Related Video Above: Helios
The Navy is moving quickly to arm its growing fleet of destroyers with a variety of scalable, high-powered lasers intended to incinerate enemy drones, helicopters and fixed wing targets, intercept incoming anti-ship missiles and even perform surveillance optics and targeting for ship-mounted weapons systems.
Ship fired lasers can introduce an entirely new, and highly impactful, tactical advantage to U.S. Navy warship offensive and defensive operations.
Of course they are much lower cost than expensive interceptor missiles but they are also inherently scalable, meaning they can be tailored to either disable or destroy targets.
Should an incoming enemy anti-ship missile be traveling over heavily trafficked ocean areas, a kinetic “explosion” dispersing fragments would be likely to cause civilian casualties. A laser weapon, however, can simply incinerate the target with much less fragmentation and explosive “energetics.”
Helios: High-Energy Laser with Optical-dazzler and Surveillance
One laser system now being integrated on ships is called HELIOS, for High-Energy Laser with Optical-dazzler and Surveillance, a system now arming some DDG 51 destroyers with offensive and defensive weapons capability. Lasers such as HELIOS also bring a substantial optical component, meaning they can act as a sensor to track targets and help with necessary surveillance missions.
Lasers could also in some instances enable surface warships to close in more fully upon enemy positions, given that deck-mounted guns could be supplemented by laser weapons attacking at the speed of light and engineered to pinpoint narrow target areas with precision-guidance technology.
Not only are lasers quiet, low-cost, scalable and precise, but perhaps of even greater significance, they fire at the speed of light. Pure speed, when it comes to ocean warfare, is increasingly vital as new technologies enter the sphere of Naval warfare, greatly changing the tactical equation.
Distributed Maritime Operations
This is particularly relevant in light of the Navy’s much discussed Distributed Maritime Operations which calls for a more dispersed, yet networked fleet able to leverage a new generation of long-range sensors and weapons.
Modern Maritime warfare, as described in the U.S. Navy’s just released CNO NAVPLAN strategy document, is becoming increasingly dispersed, networked and driven by new levels of AI-enabled autonomy.
“Ubiquitous and persistent sensors, advanced battle networks, and weapons of increasing range and speed have driven us to a more dispersed type of fight …. keeping ahead of our competitors requires us to rapidly field state-of-the art systems. Speed matters,” Chief of Naval Operations Adm. Michael Gilday writes in the CNO NAVPLAN released earlier this year.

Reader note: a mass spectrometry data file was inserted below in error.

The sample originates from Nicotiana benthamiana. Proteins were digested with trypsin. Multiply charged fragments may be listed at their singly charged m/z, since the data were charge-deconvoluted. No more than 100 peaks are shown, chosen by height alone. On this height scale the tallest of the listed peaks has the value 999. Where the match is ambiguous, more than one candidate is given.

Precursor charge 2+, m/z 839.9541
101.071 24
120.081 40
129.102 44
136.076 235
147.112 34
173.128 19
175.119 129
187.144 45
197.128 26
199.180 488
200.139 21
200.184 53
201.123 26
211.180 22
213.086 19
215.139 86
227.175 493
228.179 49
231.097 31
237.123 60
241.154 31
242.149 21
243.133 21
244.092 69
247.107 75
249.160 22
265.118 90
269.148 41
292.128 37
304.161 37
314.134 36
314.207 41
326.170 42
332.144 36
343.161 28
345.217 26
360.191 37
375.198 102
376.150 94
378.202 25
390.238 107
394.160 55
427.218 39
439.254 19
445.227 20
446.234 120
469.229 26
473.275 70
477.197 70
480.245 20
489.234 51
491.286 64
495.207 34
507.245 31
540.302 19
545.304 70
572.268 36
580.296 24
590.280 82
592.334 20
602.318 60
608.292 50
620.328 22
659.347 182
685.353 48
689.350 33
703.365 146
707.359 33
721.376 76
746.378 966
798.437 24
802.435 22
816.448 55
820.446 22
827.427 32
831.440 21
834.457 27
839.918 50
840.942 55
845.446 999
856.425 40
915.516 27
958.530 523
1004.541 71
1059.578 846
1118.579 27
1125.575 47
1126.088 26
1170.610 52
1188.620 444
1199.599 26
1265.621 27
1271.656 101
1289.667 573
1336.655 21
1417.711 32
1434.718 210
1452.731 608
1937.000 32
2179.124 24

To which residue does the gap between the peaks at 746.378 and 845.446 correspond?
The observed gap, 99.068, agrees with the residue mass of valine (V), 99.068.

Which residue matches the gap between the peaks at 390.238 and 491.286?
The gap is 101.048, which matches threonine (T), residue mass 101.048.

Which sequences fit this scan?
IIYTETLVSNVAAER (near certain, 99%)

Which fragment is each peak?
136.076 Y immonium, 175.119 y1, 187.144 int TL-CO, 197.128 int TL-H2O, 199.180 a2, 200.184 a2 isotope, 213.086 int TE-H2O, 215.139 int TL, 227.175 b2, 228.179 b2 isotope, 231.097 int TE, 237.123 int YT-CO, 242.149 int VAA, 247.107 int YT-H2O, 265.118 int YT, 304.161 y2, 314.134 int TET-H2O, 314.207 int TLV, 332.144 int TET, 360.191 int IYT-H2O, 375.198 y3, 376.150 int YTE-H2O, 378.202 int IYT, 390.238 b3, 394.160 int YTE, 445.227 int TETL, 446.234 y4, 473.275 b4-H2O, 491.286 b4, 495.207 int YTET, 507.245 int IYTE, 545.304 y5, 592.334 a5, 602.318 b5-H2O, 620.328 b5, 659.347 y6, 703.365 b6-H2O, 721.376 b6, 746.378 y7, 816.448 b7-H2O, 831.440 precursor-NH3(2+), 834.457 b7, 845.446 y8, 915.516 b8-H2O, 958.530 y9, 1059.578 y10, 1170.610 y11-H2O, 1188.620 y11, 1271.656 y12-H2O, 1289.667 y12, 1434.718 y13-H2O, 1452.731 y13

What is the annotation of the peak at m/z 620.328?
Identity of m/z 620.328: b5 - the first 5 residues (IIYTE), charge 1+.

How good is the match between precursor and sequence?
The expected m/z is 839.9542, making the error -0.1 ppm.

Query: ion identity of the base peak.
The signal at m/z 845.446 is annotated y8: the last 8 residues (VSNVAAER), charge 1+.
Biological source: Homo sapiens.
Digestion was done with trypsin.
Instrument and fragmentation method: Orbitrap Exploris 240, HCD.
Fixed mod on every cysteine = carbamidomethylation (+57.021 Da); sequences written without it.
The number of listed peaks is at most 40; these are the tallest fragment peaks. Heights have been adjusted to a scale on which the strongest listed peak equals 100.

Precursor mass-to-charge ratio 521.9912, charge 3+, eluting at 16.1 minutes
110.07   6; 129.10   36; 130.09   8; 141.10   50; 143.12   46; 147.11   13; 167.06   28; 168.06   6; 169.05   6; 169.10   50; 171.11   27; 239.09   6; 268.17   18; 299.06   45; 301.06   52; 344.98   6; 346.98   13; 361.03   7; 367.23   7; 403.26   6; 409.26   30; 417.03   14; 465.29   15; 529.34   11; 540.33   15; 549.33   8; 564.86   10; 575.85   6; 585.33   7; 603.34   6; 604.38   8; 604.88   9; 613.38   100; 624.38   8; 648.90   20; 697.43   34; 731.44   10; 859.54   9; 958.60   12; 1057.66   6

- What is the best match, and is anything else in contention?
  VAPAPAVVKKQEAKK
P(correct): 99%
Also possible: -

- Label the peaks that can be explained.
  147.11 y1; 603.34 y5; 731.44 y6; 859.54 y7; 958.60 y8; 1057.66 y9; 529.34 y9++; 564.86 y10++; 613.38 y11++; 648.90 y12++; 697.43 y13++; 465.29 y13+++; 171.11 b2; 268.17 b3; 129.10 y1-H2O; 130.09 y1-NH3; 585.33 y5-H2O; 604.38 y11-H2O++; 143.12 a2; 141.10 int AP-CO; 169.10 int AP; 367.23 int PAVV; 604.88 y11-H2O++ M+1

More Destroyers Coming
Despite a chorus of ongoing concerns about the size of the Navy’s budget and the established reality that China’s Navy is now officially larger than the U.S., the U.S. Navy is, if somewhat quietly, powering along with adding large amounts of new destroyers to the fleet.
The effort is multifaceted in that it includes upgrading the existing fleet of DDG 51 Arleigh Burke-class Flight IIA destroyers as well as building a large number of new warships, to include the addition of large numbers of advanced, next-generation DDG 51 Flight III destroyers.
For example, the Navy’s future USS Frank E. Petersen Jr. (DDG 121) recently completed Acceptance trials after spending two days at sea, a Navy report said.
As a key step in preparation for war, the DDG 121’s systems and technologies were fully assessed, tested and put through trials during the assessments. The ship’s navigational system, damage control technology, weapon and propulsion systems all met or exceeded expectations, the Navy report said.
The Navy currently operates more than 80 destroyers and is currently adding more than 10 new, upgraded Flight III DDG 51s with new radar and weapons. However, the service is also deeply invested in sustaining its existing fleet as well, some of which are now decades old.
Within the next 15 years, the navy plans to add at least 30 new DDG 51 destroyers including 22 new, high-tech DDG 51 Flight III warships and eight state-of-the-art DDG 51 Flight IIA destroyers.
The U.S. Navy has as many as 20 new destroyers now in various stages of construction, an extremely significant, yet lesser known fact of great relevance to the future of maritime war.
As part of these kinds of initiatives, the Navy is now replacing steel structures, revamping on-board electronics and performing maintenance on the underwater hull of several existing destroyers that have been maintaining a high mission uptempo. This is part of the reason why current Navy Flight IIA DDG 51 are being back-fitted with newer, far more sensitive AN/SPY-6 radar systems which bring the ability to detect serious threats at much longer ranges. The new Raytheon-built radar can detect threat objects at twice the distance and half the size when compared to existing radar.
The Navy destroyers are also being armed with lasers and advanced EW applications along with upgraded ship defenses such as SM-3, SM-6 and Tomahawk missiles.
Kris Osborn is the defense editor for the National Interest. Osborn previously served at the Pentagon as a Highly Qualified Expert with the Office of the Assistant Secretary of the Army—Acquisition, Logistics & Technology. Osborn has also worked as an anchor and on-air military specialist at national TV networks. He has appeared as a guest military expert on Fox